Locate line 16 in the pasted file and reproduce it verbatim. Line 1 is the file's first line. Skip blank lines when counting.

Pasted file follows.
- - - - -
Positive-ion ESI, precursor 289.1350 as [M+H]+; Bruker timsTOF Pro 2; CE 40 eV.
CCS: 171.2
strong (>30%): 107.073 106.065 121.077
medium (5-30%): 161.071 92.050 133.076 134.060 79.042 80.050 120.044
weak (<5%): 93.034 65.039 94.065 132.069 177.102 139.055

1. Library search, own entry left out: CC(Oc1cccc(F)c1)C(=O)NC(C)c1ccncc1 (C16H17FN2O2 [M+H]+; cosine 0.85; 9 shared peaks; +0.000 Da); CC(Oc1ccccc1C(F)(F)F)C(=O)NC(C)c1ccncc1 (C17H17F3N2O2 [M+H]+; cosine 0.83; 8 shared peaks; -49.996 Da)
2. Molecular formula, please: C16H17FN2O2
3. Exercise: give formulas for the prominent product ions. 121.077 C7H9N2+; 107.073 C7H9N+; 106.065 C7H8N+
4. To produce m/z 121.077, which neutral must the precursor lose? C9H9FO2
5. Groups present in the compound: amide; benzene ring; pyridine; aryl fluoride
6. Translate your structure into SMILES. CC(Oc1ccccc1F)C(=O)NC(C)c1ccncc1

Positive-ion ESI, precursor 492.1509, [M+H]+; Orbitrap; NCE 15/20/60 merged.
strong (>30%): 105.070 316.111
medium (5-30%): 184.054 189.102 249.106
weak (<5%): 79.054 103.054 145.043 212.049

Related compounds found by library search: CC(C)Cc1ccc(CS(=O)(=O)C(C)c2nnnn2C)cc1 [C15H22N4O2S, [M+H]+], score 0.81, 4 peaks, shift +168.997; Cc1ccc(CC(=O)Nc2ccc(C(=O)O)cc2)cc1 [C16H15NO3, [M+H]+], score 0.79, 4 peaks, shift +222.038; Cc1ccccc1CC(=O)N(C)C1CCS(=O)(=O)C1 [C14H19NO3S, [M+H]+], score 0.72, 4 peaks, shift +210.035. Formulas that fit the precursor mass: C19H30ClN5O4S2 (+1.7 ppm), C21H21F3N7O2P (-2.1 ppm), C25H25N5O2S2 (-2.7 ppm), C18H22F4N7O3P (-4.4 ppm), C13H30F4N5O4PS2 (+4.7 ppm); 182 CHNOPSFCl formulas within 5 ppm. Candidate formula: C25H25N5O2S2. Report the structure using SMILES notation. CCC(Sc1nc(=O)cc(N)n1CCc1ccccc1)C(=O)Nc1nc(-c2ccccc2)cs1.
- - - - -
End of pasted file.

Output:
Related compounds found by library search: CC(C)Cc1ccc(CS(=O)(=O)C(C)c2nnnn2C)cc1 [C15H22N4O2S, [M+H]+], score 0.81, 4 peaks, shift +168.997; Cc1ccc(CC(=O)Nc2ccc(C(=O)O)cc2)cc1 [C16H15NO3, [M+H]+], score 0.79, 4 peaks, shift +222.038; Cc1ccccc1CC(=O)N(C)C1CCS(=O)(=O)C1 [C14H19NO3S, [M+H]+], score 0.72, 4 peaks, shift +210.035. Formulas that fit the precursor mass: C19H30ClN5O4S2 (+1.7 ppm), C21H21F3N7O2P (-2.1 ppm), C25H25N5O2S2 (-2.7 ppm), C18H22F4N7O3P (-4.4 ppm), C13H30F4N5O4PS2 (+4.7 ppm); 182 CHNOPSFCl formulas within 5 ppm. Candidate formula: C25H25N5O2S2. Report the structure using SMILES notation. CCC(Sc1nc(=O)cc(N)n1CCc1ccccc1)C(=O)Nc1nc(-c2ccccc2)cs1.